30th Anniversary of the Religious Liberty Association in Croatia

Retired Adventist theologian and pastor, Dragutin Matak, receives award.

News February 7, 2024
28 January 2024| Zagreb, Croatia [Josip Takač with tedNEWS]

Celebrating thirty years of unwavering dedication, the Association for Religious Freedom in Croatia marked the World Day of Religious Freedom on 28 January 2024, at the Vatroslav Lisinski Concert Hall in Zagreb. Under the theme “1994—2024: thirty years of constant activity,” the event brought together representatives of religious communities and members of the Croatian Government.

Agape signing
The male voices of the Adventist Ensemble group, Agape, performing at the celebration of World Day of Religious Freedom.

The ceremony began with a heartfelt rendition of the Croatian national anthem by the male voices of the renowned Adventist Ensemble group, Agape. They also performed two hymns before Slobodan Lalić, chair of the Association, who reflected on its founding on 14 February 1994. While Valentine’s Day was unrecognised at the time, it was a fitting date considering the nature of the association.

Key highlights of the ceremony included the distribution of the “Dr Branko Lovrec” awards by Association President, Željko Mraz, recognising individuals for their significant contributions to religious freedom. Among the recipients were religious journalist Inoslav Bešker, posthumously honoured for his commitment to religious pluralism and tolerance, and  Goran Granić, PhD, for his advocacy of civil rights and freedoms.

Dragutin Matak, PhD, the first president of the Adriatic Union Conference, was acknowledged for his tireless dedication to promoting religious freedom.

Also recognised was retired Adventist theologian and pastor, Dragutin Matak, PhD. Matak, who served as the first president of the Adriatic Union Conference from 1998 to 2003, was acknowledged for his tireless work within the Association, where he held the position of Secretary. Renowned for his dedication to promoting religious freedom, human rights, and effective  dialogue, Matak had previously received the Croatian Helsinki Committee for Human Rights Award in 2016.  This previous award was given for his national and international efforts in advancing human and religious freedom.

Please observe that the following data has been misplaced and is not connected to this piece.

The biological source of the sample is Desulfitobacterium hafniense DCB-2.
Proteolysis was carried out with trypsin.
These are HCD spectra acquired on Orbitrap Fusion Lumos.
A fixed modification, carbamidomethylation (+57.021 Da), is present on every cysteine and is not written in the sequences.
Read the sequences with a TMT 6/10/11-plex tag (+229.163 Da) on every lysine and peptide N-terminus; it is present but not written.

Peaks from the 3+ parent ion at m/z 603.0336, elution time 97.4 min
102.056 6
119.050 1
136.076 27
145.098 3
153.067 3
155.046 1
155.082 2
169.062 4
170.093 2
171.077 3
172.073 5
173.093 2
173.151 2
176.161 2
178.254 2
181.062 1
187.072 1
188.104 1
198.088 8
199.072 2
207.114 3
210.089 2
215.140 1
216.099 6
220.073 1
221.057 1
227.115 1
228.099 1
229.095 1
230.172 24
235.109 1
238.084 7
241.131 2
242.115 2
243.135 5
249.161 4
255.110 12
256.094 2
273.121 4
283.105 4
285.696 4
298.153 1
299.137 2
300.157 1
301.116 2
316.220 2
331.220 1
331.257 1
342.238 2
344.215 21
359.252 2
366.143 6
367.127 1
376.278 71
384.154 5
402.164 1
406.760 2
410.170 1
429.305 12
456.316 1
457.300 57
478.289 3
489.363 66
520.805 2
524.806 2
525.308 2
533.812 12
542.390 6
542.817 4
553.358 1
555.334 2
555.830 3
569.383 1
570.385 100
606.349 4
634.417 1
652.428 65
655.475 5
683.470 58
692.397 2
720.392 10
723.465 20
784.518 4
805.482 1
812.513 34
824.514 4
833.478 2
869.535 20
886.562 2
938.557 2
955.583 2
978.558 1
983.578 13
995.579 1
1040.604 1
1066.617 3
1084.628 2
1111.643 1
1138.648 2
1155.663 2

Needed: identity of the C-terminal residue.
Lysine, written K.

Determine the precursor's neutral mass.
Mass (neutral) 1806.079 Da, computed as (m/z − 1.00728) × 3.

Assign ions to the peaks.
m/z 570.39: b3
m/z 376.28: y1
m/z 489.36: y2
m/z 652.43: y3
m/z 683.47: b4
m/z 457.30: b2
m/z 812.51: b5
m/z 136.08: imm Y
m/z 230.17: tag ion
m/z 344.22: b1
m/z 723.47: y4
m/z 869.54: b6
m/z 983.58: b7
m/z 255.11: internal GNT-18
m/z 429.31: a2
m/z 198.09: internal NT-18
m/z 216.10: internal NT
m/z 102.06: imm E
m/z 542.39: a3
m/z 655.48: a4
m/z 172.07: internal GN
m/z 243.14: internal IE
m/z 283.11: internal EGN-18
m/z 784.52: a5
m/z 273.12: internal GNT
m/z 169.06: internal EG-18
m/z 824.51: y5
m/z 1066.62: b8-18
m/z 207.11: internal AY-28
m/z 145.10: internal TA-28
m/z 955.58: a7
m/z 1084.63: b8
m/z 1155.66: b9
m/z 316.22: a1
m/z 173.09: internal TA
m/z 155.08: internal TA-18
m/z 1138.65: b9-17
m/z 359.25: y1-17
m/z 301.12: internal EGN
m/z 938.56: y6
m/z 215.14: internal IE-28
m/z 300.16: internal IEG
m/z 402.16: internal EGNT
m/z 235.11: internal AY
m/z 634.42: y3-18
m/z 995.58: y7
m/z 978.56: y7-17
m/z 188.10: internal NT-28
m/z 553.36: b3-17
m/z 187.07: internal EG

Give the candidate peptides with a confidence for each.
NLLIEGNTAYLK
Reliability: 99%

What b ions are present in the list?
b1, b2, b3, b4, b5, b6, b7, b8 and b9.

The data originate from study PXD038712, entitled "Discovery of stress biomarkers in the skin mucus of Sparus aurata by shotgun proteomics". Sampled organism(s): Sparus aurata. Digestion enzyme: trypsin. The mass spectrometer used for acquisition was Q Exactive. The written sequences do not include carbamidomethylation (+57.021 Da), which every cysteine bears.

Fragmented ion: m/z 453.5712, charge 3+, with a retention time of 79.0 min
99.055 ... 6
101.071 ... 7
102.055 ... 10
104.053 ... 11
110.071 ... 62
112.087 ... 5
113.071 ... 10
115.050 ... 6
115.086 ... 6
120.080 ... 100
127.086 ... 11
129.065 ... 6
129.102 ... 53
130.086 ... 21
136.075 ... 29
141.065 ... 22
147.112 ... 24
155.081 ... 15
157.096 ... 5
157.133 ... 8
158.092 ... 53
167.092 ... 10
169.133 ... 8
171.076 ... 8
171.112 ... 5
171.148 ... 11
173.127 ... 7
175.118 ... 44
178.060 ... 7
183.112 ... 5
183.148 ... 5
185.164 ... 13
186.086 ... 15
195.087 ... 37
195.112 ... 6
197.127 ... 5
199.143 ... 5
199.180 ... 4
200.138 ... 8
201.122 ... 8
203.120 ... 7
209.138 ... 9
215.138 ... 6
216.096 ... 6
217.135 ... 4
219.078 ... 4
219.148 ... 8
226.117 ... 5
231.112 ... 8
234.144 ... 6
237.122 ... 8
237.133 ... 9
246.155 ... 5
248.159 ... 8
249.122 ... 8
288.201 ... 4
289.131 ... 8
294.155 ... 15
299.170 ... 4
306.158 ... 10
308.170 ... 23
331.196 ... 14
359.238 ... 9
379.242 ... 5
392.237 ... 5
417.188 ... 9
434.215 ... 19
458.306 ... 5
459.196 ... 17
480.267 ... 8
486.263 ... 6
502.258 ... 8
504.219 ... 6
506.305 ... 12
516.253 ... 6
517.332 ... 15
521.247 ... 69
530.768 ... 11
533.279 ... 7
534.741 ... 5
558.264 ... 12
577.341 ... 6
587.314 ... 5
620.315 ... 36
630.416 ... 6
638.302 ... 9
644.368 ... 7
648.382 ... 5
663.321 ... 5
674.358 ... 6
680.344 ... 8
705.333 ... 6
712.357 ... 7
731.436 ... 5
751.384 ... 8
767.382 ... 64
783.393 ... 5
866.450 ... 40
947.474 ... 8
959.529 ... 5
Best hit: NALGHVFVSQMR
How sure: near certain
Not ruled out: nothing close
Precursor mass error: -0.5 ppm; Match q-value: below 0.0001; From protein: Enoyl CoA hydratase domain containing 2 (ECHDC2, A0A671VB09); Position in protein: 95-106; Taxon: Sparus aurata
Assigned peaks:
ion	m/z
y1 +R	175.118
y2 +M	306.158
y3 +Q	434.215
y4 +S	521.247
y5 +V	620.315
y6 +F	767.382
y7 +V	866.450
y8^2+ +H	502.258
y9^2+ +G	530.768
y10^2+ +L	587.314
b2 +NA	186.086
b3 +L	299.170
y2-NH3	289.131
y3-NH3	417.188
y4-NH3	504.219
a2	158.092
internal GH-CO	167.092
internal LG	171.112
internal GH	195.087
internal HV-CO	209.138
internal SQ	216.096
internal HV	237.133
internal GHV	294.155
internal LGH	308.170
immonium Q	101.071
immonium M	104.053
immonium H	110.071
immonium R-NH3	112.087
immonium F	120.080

The assembly also featured thought-provoking lectures, notably by Dr Matak, who addressed the complexities of coercion in the name of religion. Representatives from nine religious communities conveyed their greetings, emphasising unity in diversity and mutual respect. Notable speakers included the representative of the Archbishop of Zagreb, Monseigneur Dražen Kutleša, Pastor Mladen Dominić, representing the Council of Churches of Christ, and Aziz ef. Hasanović, President of the Meshihat Islamic Community in Croatia.

The Minister for Justice and Public Administration, Ivan Malencia brought greetings on behalf of the Croatian government.

Messages of support poured in from guests unable to attend, including Šime Jerčić, and Monseigneur Antun Škvorčević, bishop of Požega, reaffirming the significance of religious freedom in Croatia.

The event concluded with inspiring speeches from official guests, reflecting on the constitutional guarantees and international frameworks supporting religious freedom, the pivotal role of religious freedom in Croatian society, and the Assembly’s commitment to upholding this fundamental human right.

[Photos: Neven Klačmer and Miroslav Vukmanić, CC BY 4.0]

Josip Takač is the Secretary of the Association for Religious Freedom in Croatia. The Association for Religious Liberty in Croatia is a member of the International Religious Liberty Association (IRLA). IRLA is a non-governmental organization with consultative status in the UN, UNESCO, and the Council of Europe, celebrating 131 years of existence in 2024.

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